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“He will see him in his own proper place, and not in another; and he will contemplate him as he is.” – Plato

After reading just the first sentence of Plato’s’ “the Allegory of the Cave” I was interested. As someone who is currently immersed in a long, hard campaign of self-improvement, words like enlightened or unenlightened automatically catch my eye. However, Plato doesn’t’ make it easy. After three pages I was doubting whether I had the mental fortitude to finish the story. I wonder if this is because I was coming out of the darkness and entering into the light. The crux of Plato’s story is the battle between light and darkness and where we stand in it. As a result of the choices I have made in my life I have a unique viewpoint on this struggle, and have had a lot of time for self-reflection. Plato’s opinions and beliefs as expressed so poignantly match the beliefs that I have come to call my own.

The first time I read the story I struggled and it wasn’t until I reached the end that I gained any understanding of what Plato meant to say. At this time in my life I was not read to “leave the darkness and comfort of the cave.” I walked away, literally and figuratively from the story and what it represented. When Professor Vail assigned “the Allegory of the Cave” for reading I did not immediately remember that I had already read it. However, upon reading Plato’s words I felt the same confusion that assailed me on the first reading. Once I realized the cave and the darkness were just analogies I was able to break the story down into manageable bite-sized hunks. My first reading of the “Allegory of the Cave” left me with a headache, partly because of the weightiness of the ideas expressed and partly because of the avalanche of memories that bombarded me with examples of my part in the spread of “darkness.” I almost put the book down, but refrained for several reasons. Once reason is that a very good friend of mine had asked if I wanted to discuss it the next morning. This friend and I have always had open and often brutally honest conversations with each other, so I knew that I could express to him my confusion, doubts and questions. It also helped that I have been working hard to be the best man that I can be and that I am not the same person who read and ran from the light the first time. So, I picked up the book again and took another step away from the darkness.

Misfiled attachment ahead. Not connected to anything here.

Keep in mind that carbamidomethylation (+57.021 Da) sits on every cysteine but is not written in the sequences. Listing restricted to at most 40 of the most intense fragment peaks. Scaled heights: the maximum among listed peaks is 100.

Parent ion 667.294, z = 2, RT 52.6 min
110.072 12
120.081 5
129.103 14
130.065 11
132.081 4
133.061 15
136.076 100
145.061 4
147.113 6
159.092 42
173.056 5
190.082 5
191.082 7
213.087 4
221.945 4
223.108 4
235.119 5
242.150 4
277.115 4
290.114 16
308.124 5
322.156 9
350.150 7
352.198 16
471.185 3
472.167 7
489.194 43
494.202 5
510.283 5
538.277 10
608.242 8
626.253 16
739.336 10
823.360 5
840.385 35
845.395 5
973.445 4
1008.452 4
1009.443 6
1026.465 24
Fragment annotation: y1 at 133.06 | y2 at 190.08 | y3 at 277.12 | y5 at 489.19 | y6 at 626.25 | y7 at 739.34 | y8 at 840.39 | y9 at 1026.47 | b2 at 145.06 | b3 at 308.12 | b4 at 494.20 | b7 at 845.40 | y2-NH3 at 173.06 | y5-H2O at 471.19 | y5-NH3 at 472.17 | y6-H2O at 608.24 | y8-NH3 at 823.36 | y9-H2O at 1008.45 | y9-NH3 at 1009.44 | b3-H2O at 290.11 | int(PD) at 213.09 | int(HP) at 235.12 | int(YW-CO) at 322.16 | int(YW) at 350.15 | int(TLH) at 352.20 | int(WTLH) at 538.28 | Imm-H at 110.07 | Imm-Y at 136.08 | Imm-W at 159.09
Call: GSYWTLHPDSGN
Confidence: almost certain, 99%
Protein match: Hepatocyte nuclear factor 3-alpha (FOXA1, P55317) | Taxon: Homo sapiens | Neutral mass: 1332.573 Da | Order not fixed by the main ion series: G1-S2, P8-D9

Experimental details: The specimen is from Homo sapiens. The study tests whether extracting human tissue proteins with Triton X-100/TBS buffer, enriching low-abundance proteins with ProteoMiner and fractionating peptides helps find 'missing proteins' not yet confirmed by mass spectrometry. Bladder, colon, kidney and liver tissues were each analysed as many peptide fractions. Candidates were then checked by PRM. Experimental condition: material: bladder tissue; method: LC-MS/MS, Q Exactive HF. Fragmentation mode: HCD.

There were certain points that Plato “illuminated” that play o0ver and over again in my mind. The first point is how we all start out in the darkness (ignorance and the evils that it brings) and become so accustomed to it that it becomes our world. We are able to navigate it and find ourselves so comfortable in the darkness tat, when we are exposed to something new, i.e. knowledge and education in the form of light, it is extremely uncomfortable. In fact, it hurts because in the harsh light of reality we are forced to confront ourselves. In the dark we don’t see the results of our actions; the pain of our victims and loved ones. In fact, we are so used to the dark that we don’t even realize that what we are seeing and experiencing is not real. For all intents and purposes our lives are lies. We do not recognize this because who wants to admit being trapped in a lie. Instead, we, like Plato says, convince ourselves that “the truth is literally nothing but the shadows of the images.” When any of us are liberated from this shadow existence and shown the light, the first glimpse of this light will hurt our eyes, and it will be easier for us to turn back to the shadows than to continue to face this new pain. “When he approaches the light his eyes will be dazzled and he will not be able to see anything at all of 3hat are now called realities.” I have experience this first hand. In fact, it still happens to me every time I re-adjust my thinking, values and goals. I am constantly running into situations where my old criminal mentality is exposed as completely at odds with how the average citizen thinks. These moments result in pain and embarrassment for all involved. Thankfully these situations happen less and less often as I continue my journey back from the darkness of the criminal world and into the light of civilization.